Giving credit where credit is due, we must acknowledge that Donald Trump appears to be the only Republican presidential candidate willing to criticize the many entangling trade alliances America is now involved with or is preparing to become involved with. Trump has been a vocal critic of the looming Trans-Pacific Partnership (TPP), a sovereignty-sapping international organization touted as a vessel for free trade (what else?) across the Pacific, but which is in fact yet another attempt by internationalist elites to entangle the United States and other Pacific Rim countries in a regional-government-by-stealth along the lines of the former European Common Market (which has been transformed into the European Union).
Trump’s major beef with the TPP is not so much with the long-term prospects for regional government, but with its being “a bad deal for the United States,” leaving us on an equal footing with the likes of the Sultanate of Brunei.
Trump’s opposition to the TPP and also to longer-standing “free trade” agreements such as NAFTA has garnered him considerable popularity, much to the dismay of elites in both major parties, for whom the promulgation of international managed-trade agreements as precursors to regional government blocs has long been an important agenda item. So popular have Trump’s anti-trade bloc tirades been that GOP congressmen formerly supportive of the TPP, such as Ohio senator and GOP establishment insider Rob Portman, have reversed their positions.
No less an establishment organ than the New York Times has taken notice of Trump’s war on the TPP and other trade organizations. Pouted the Times’ Albert R. Hunt on February 21:
In this election season … Mr. Trump has set the agenda, and no presidential candidate is carrying a free-trade banner. He charges that America’s “political hacks and diplomats” have been taken to the cleaners on trade deals that have cost millions of jobs. He vows to undo Mr. Clinton’s North American Free Trade Agreement, dump the proposed Pacific Rim pact and go after Mexico, Japan and China on trade. He has suggested a 35 percent tax on cars imported from Mexico. He also advocated a 45 percent tax on imports from China. (He has denied that he made that proposal, but his words were captured on tape.)
Such statements horrify traditional Republicans. “Hearing this demagogue talk about a 45 percent tariff on Chinese imports is arrogantly insane, a clear path to the results of the old Smoot-Hawley Tariff of the ’30s — which made sure the Depression lasted for a decade,” said Bill Brock, a former Republican National Committee chairman and U.S. trade representative.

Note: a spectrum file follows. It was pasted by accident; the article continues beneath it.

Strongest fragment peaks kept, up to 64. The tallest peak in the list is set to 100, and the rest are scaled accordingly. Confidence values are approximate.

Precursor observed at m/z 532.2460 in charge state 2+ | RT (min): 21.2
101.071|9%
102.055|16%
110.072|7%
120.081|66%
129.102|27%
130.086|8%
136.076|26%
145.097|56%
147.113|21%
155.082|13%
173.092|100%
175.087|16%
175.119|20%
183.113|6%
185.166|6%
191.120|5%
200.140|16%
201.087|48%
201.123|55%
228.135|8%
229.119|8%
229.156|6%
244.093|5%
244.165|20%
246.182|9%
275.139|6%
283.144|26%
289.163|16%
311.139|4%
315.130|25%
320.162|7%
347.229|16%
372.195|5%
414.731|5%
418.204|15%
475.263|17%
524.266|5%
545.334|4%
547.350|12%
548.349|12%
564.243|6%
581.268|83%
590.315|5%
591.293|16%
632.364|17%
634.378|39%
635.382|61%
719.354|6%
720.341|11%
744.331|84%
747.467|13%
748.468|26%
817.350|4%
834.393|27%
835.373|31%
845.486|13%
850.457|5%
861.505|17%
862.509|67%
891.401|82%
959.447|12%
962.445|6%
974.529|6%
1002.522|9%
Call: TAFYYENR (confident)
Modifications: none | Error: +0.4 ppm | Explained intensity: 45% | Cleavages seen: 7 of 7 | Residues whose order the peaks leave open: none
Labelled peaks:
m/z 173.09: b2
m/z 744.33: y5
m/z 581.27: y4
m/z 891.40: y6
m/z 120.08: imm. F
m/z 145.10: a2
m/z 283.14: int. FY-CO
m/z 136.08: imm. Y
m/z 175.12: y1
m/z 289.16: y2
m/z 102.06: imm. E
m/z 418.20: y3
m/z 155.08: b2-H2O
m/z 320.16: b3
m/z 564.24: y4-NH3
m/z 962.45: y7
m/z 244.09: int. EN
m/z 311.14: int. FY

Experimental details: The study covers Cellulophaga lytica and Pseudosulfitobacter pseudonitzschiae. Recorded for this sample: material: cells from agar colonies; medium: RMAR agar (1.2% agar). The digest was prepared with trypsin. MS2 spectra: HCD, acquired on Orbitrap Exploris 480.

In other words, Donald Trump wants no part of the TPP, wants to get the United States out of NAFTA, and wants to begin levying (shudder!) tariffs, those bugbears of free traders that the American Founders intended be the principal source of revenue for the federal government. These are positions that ought to warm the heart of any principled constitutionalist and opponent of global government. It is doubtful that Trump is supporting such positions out of fealty to the Founding Fathers; he is much more a pragmatist than a constitutionalist. But regardless of motive, he is shining the light of public scrutiny on the extremely secretive TPP and on the baneful effects of our 20-year membership in NAFTA, and for that he deserves kudos.
And Trump isn’t only making trade a front-burner issue. Taking a page out of Ron Paul’s playbook, The Donald has begun calling for an audit of the Federal Reserve. On February 22, he tweeted: “It is so important to audit the Federal Reserve, and yet Ted Cruz missed the vote on the bill that would allow this to be done.” In an interview with Alex Jones, Trump campaign insider Roger Stone said of Trump:
He’s not a big fan of the Fed. He is scaring the central bankers; he is scaring the Washington/Wall Street/D.C. consultant/lobbyist class. He’s deeply suspicious of the Fed and I think he is open-minded about the Fed…. I’d suspect you’d get an audit of the Fed [with Trump].
We do not expect Donald Trump to become a full-fledged acolyte of Ron Paul anytime soon, but at this point, he is the only presidential candidate to even pay lip service to auditing the Fed or scaling back American participation in international trade bureaucracies. Should he be elected president, we hope that his words are prelude to actions.